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About us Faculty of Law Organization Departments Constitutional Law, Administrative Law and Public Administration Research

Social domain

The term ‘social domain’ encompasses the full range of government efforts in the field of work, participation and self-reliance, care and youth, based on, among others, the Youth Act (Jeugdwet), the Social Support Act (Wmo), the Participation Act (Participatiewet) and the Work and Income according to Labour Capacity Act (WIA).

The department has been actively investigating numerous questions that revolve around these issues. One primary question is how best to organize the government's tasks. What are the advantages and disadvantages of centralised tasks at a national level, such as through large implementing organizations like the Social Security Bank (SVB) and the Employee Insurance Agency (UWV)? Conversely, what are the merits and drawbacks of decentralizing tasks to the local level, as demonstrated by the 2015 decentralization operation, which granted municipalities additional responsibilities in areas such as youth care, participation, and self-reliance?

Another critical inquiry is determining the nature of the government's role in the social domain. Social security measures contribute to safeguarding the underprivileged and bridging the gap between underprivileged and privileged groups. We explore the consequences of various options. For example, should the current social security system be replaced by a solidarity-based system that encompasses all segments of society, with broad-ranging impact, minimal means testing, and support for integration (see the universal welfare state project)?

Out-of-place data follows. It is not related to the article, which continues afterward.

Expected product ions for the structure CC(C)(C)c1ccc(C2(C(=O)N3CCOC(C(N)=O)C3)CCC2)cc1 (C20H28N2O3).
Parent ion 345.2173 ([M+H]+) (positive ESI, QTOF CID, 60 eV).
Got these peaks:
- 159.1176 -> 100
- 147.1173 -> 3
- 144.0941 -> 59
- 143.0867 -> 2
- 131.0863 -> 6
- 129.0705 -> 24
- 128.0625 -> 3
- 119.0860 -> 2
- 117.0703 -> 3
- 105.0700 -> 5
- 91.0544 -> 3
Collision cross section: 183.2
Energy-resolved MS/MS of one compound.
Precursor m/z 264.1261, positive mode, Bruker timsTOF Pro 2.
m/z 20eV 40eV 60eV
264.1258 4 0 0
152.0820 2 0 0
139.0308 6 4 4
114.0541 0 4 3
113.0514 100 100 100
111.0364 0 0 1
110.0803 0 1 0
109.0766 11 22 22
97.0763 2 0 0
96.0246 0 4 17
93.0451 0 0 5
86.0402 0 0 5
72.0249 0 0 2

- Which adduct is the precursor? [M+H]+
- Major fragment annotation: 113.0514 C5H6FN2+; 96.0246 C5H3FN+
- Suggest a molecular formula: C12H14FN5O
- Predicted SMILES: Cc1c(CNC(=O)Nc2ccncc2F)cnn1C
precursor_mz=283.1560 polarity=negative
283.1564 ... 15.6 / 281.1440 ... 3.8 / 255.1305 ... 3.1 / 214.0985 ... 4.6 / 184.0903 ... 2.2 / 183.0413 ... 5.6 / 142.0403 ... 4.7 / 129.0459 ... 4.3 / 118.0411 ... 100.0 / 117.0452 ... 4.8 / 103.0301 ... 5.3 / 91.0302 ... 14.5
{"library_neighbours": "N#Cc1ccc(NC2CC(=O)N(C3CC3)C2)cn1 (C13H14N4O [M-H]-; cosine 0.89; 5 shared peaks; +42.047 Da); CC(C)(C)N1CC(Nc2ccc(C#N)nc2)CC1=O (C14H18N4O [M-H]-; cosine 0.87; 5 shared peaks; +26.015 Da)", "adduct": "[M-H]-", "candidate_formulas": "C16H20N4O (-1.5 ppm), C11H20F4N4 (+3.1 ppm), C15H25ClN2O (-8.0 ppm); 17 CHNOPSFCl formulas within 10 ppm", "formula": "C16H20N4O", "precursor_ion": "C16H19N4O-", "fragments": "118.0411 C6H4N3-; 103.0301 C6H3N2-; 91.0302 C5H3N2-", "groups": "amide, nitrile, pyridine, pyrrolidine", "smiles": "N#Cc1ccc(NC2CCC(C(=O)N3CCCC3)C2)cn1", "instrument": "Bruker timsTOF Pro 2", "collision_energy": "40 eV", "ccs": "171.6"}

A third question of significance pertains to the role of fundamental social rights in within the social domain. What is the role and meaning of fundamental social rights and how are these rights enforced?

Our research on the social domain also sheds light on various related research areas, including enforcement and dispute resolution. When examining enforcement, it is noted the tightening of sanctions in the social domain over the past 15 years has led to the characterization of the Netherlands as a repressive welfare state, often exhibiting excesses. Additionally, the integration of artificial intelligence (AI) into enforcement processes raises concerns regarding the shifting of responsibilities, the potential for (undetected) discrimination, and the diminishing transparency of the enforcement process. This raises the question of how enforcement can be effectively and fairly organized while respecting the rights of the citizens involved.

Regarding dispute resolution, noteworthy attempts have been made to streamline decision-making on claims for support under the Social Support Act by reducing legal involvement. Consequently, the impact of these attempts on access to justice becomes a significant concern worth investigating.

Last modified:02 November 2023 1.51 p.m.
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